The Trump Administration has deported almost 85,000 people for about half of this year.
In New Orleans, many immigrants are worried about their future. Hundreds held a candlelight vigil last night to protest deportations.
Leti Casildo says the New Orleans Police Department has a policy against rounding up people for immigration checks, but she’s not sure about other communities.
Rachel Taber of the Congress of Day Laborers, New Orleans Worker Center for Racial Justice translates:
“Truthfully we do have policies here in New Orleans that ICE and police do not collaborate, but that is exclusively for Orleans Parish. And we know that we’re living in a very wide metropolitan region and many people who are members of our community, they’ll work in different parishes, right? They’ll work in Jefferson Parish, for instance, on the West Bank. It’s not just Orleans.”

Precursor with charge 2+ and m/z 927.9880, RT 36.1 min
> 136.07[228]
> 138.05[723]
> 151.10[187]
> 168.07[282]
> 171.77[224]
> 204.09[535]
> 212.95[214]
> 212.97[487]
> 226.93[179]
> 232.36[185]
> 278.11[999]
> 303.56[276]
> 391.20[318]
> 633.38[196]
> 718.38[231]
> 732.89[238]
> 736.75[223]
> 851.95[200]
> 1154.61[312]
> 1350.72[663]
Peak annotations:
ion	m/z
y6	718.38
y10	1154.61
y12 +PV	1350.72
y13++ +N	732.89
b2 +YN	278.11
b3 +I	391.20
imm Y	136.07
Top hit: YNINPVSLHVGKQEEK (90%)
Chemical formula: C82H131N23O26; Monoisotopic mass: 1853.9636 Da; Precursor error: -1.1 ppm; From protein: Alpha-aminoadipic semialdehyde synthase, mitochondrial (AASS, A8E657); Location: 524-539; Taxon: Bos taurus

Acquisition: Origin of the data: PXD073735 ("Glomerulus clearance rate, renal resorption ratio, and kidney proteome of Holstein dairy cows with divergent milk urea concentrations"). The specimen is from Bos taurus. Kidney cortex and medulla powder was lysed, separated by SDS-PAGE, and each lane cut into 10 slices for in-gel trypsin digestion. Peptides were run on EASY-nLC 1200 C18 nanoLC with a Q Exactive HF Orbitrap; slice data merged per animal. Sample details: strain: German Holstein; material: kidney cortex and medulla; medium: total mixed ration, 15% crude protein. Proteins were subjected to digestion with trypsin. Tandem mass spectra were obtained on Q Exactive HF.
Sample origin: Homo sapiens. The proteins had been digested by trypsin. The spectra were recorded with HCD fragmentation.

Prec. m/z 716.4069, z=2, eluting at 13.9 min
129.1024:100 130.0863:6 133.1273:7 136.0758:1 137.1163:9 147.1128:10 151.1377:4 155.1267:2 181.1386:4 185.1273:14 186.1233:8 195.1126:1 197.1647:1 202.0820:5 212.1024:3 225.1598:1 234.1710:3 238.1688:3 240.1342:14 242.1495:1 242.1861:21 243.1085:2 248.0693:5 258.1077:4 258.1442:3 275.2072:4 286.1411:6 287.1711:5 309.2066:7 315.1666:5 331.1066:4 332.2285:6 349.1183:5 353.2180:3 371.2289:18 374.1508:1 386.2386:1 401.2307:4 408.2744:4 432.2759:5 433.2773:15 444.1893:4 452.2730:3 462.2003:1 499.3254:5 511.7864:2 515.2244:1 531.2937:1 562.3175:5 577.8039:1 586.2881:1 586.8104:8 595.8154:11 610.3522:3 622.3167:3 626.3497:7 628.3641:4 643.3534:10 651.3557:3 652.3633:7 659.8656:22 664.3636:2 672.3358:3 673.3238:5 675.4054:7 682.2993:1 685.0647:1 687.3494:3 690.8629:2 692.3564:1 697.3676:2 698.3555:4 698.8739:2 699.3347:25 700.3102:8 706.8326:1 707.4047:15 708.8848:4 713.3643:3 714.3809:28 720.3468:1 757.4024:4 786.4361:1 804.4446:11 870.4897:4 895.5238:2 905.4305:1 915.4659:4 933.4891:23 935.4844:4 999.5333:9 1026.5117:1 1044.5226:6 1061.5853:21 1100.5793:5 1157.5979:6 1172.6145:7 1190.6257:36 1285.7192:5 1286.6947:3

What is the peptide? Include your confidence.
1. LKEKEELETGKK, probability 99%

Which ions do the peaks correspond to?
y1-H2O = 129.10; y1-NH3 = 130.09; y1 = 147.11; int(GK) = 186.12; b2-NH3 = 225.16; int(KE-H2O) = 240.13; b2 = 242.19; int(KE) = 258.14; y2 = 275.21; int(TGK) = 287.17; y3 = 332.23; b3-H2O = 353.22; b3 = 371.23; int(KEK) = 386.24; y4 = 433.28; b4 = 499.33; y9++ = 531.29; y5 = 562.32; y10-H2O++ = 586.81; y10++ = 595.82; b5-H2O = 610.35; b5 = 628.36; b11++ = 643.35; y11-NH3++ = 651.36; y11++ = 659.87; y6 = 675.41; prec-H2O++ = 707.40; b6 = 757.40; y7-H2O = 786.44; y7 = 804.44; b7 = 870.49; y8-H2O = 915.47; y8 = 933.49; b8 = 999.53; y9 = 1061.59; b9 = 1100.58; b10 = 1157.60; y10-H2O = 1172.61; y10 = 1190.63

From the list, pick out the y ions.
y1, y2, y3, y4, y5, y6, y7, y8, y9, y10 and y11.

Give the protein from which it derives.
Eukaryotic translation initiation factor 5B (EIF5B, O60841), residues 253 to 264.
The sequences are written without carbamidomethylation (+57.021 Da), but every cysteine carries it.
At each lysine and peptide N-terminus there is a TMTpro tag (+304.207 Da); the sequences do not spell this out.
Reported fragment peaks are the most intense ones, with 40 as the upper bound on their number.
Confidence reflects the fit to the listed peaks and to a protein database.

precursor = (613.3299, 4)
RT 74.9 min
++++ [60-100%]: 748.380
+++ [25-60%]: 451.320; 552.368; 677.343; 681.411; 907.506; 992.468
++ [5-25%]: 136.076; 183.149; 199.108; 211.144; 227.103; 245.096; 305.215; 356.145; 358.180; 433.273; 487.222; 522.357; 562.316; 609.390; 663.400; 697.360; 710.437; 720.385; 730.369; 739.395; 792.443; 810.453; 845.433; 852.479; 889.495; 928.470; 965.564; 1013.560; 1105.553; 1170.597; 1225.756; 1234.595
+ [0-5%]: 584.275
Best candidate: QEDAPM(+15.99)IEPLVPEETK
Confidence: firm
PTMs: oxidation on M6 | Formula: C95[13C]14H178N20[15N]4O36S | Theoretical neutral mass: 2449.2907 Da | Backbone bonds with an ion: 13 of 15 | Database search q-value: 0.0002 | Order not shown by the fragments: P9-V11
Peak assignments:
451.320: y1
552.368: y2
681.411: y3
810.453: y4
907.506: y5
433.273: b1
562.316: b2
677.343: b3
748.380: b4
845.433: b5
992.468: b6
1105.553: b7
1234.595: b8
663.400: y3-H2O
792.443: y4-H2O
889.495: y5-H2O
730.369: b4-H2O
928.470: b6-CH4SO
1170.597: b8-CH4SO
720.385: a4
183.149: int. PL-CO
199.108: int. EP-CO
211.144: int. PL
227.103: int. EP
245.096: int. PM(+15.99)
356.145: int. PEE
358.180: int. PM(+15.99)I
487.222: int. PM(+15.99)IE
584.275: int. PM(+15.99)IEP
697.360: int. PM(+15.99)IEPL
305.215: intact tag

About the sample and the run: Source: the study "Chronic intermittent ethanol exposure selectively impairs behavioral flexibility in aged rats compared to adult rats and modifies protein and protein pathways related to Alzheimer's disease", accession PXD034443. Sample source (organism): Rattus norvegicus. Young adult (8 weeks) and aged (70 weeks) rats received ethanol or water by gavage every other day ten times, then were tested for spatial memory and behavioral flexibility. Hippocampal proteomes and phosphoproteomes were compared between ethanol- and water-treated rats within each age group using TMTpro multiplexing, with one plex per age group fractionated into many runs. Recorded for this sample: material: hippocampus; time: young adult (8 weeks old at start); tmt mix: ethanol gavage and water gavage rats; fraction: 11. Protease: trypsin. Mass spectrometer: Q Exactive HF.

Casildo says she came to the US from Honduras 13 years ago. One of her three children was born in America, and the child is afraid when she goes to school that the family will be gone when she comes home.
Taber says immigrant communities have the same concerns.
“Every person who is taken away from our community is one less person to support our local economy, one less parent supporting their children in school," says Taber. "How are these children going to grow up in New Orleans without their parents here?”
Vigil organizers are calling on New Orleans mayoral candidates to speak on the matter.